Lake Champlain Fish and Wildlife Resources Office
Northeast Region
 

Aquatic Invasive Species

Aquatic Invasive Species (AIS) are aquatic and terrestrial organisms and plants that have been introduced into new ecosystems throughout the world and cause harm to the natural resources in these ecosystems. Invasive aquatic plants are introduced plants that have adapted to living in, on, or next to water, and that can grow either submerged or partially submerged in water. Invasive aquatic animals require a watery habitat, but do not necessarily have to live entirely in water. AIS are also considered to be "nuisance" species or "exotic" species and the terms are often used interchangeably.

Many of the AIS species that occupy the United Stated today arrived via human means (i.e. from ballast water of oceangoing ships; released aquaculture species, aquarium specimens, and bait, and other means. The introduction of these foreign invaders results in displaced native species, and diminished biodiversity, resulting in huge economic impacts and fundamental disruptions of wetland, riparian, river, lake, and coastal ecosystems.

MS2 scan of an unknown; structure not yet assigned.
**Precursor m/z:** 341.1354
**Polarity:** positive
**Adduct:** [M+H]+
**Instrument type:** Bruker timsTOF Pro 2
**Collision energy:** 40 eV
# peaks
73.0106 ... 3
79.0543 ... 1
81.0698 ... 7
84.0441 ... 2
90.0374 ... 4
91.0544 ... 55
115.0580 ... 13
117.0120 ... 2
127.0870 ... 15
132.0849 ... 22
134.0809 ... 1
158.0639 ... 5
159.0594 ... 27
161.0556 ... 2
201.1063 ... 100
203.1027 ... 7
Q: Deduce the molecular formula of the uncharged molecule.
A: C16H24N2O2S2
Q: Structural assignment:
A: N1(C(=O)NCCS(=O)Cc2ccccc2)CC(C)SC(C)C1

spiny water flea

zebra mussel

rock snot

water chestnut

milfoil

purple loostrife

 

 


Last updated: December 3, 2014
Lake Champlain Fish and Wildlife Resources Office
Western New England Complex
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